So we walked in and I suggested we ask some tourists the way. But then, after taking a few more steps, thinking ‘it has to be around here somewhere’, we realised the enormity of our task. The 54,843 square metre perimeter became more apparent. So I marched back to the entrance to purchase (for about £1) a map.
We found her resting place in the end, but it wasn’t easy. This really is an extraordinary cemetery (the first public one in Buenos Aires – opened 1822) by any standards. It’s practically a maze and was like walking through ancient Rome for all the monuments and pillars. But be prepared to be blown away by the detail and size of some of the tombstones.
Peron’s grave was relatively modest, but, unsurprisingly, there are always crowds of people by it. She was a remarkable woman and only 33 when she died in 1952 from cancer (she was the first Argentine to receive chemotherapy). She received a state funeral. The country came to a virtual standstill.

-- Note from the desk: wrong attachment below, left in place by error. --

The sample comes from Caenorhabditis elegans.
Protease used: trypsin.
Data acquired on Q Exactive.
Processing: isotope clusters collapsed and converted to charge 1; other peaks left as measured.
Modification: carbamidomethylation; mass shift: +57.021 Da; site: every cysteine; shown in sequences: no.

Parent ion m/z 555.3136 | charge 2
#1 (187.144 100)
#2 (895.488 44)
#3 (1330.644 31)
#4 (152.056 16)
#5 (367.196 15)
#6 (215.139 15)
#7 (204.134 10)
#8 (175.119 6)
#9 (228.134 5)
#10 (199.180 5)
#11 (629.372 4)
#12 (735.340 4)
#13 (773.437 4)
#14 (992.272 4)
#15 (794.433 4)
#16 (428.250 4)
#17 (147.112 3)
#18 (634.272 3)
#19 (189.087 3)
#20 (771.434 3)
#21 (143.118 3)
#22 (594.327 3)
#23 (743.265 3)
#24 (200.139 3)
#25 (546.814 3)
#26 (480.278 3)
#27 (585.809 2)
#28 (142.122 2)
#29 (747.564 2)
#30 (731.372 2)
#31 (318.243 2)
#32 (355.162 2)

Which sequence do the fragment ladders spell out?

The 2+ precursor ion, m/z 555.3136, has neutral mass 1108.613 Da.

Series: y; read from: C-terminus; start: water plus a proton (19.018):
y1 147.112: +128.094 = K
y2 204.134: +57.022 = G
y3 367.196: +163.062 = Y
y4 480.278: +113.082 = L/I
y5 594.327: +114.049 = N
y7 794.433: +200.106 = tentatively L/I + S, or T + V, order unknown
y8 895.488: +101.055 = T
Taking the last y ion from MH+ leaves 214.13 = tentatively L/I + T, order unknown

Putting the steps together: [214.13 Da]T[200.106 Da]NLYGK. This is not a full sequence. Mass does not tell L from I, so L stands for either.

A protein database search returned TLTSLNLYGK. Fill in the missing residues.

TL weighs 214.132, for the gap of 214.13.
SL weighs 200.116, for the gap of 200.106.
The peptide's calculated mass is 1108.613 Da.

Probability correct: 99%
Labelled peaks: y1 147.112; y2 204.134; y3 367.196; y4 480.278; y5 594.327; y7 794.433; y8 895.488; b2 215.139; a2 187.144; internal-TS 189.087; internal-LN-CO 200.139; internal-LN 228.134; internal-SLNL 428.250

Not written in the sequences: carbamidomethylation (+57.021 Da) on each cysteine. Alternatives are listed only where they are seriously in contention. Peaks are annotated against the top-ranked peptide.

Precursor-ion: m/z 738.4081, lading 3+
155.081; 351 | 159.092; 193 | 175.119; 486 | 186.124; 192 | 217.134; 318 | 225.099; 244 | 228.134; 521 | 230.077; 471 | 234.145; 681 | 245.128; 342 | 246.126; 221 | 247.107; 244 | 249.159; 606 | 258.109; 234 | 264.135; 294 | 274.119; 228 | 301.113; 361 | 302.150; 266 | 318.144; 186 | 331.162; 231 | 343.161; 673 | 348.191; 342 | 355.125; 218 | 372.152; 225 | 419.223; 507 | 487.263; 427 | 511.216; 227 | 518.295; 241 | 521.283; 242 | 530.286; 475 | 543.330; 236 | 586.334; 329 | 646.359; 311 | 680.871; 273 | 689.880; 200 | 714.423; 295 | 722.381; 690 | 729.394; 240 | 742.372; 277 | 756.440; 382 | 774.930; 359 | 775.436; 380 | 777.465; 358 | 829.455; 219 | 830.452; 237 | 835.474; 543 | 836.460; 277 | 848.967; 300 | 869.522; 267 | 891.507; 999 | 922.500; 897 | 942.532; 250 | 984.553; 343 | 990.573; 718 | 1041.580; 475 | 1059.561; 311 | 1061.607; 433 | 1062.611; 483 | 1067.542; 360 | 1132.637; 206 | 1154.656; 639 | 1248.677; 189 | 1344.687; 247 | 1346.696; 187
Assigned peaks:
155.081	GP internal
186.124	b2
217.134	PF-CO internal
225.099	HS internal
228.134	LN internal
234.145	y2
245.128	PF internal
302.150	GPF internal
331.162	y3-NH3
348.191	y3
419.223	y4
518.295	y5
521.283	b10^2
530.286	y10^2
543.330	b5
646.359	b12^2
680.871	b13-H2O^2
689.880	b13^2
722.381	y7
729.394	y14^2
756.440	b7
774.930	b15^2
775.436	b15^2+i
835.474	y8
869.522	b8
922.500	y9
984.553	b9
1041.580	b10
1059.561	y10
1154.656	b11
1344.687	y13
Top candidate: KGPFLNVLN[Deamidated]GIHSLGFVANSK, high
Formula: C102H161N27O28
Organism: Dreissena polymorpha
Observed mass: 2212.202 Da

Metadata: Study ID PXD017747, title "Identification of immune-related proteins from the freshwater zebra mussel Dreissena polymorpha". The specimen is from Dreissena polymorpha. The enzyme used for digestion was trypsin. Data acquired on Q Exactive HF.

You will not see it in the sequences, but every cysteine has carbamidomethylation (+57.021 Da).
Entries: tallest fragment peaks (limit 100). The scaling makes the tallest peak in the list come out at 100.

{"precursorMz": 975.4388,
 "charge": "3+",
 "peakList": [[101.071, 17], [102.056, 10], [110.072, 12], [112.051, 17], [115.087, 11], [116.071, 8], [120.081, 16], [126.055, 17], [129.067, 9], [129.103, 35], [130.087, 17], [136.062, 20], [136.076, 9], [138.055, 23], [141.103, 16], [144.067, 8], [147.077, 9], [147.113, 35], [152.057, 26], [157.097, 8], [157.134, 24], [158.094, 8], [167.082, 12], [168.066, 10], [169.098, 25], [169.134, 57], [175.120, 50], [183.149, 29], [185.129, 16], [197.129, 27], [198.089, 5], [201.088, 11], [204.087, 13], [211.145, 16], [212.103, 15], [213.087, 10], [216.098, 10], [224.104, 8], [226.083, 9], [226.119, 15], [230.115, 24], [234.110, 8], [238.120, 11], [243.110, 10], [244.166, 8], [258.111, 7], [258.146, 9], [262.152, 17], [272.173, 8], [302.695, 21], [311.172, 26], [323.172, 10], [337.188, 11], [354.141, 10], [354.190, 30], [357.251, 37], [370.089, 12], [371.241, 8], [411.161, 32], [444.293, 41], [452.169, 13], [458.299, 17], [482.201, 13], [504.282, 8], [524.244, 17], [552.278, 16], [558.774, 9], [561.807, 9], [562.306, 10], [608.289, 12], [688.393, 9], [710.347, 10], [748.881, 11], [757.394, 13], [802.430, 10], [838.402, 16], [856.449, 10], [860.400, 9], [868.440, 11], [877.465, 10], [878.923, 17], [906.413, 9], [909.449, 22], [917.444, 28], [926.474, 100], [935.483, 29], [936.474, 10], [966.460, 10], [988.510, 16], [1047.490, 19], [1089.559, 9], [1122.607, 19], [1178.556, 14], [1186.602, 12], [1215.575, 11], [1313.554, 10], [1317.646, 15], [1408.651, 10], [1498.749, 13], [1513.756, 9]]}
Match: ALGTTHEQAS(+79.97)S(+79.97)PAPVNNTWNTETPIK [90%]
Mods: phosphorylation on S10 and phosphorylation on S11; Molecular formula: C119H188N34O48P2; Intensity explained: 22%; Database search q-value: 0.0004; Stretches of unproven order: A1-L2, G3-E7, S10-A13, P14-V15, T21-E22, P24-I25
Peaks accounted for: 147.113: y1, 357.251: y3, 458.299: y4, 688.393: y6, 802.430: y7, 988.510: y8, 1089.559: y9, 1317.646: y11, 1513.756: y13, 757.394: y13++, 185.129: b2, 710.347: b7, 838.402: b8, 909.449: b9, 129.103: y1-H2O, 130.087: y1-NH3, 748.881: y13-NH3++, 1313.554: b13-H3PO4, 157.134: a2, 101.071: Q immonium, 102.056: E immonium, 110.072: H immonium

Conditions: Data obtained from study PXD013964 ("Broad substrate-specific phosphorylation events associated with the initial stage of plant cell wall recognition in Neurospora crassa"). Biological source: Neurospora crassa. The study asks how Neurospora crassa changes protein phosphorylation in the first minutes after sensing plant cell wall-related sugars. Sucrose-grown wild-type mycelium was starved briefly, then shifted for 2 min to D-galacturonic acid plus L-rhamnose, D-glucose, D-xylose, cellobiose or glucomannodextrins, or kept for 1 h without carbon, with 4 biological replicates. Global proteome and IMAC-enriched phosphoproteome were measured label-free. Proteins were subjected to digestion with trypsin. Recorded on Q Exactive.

Before we visited her shrine, though, we’d located another person of interest, former boxer Luis Firpo. He is one of only two prominent sportsmen buried here. His burial spot is marked by a large statue of him.
Firpo, nicknamed “Wild Bull of The Pampas”, fought Jack Dempsey for the world heavyweight championship in New York in 1923. The contest, won by Dempsey in two rounds, went down in history as one of the wildest. Dempsey knocked down Firpo seven times before himself being knocked out of the ring. Dempsey hauled himself back into the ring before knocking out the Argentine. But Firpo received instant fame for his heroics.
If you are ever in Buenos Aires and, more specifically, Recoleta, make a trip here a priority. Take your children also. Zenchai really enjoyed it. Entrance is free. It is open from 7am-6pm every day.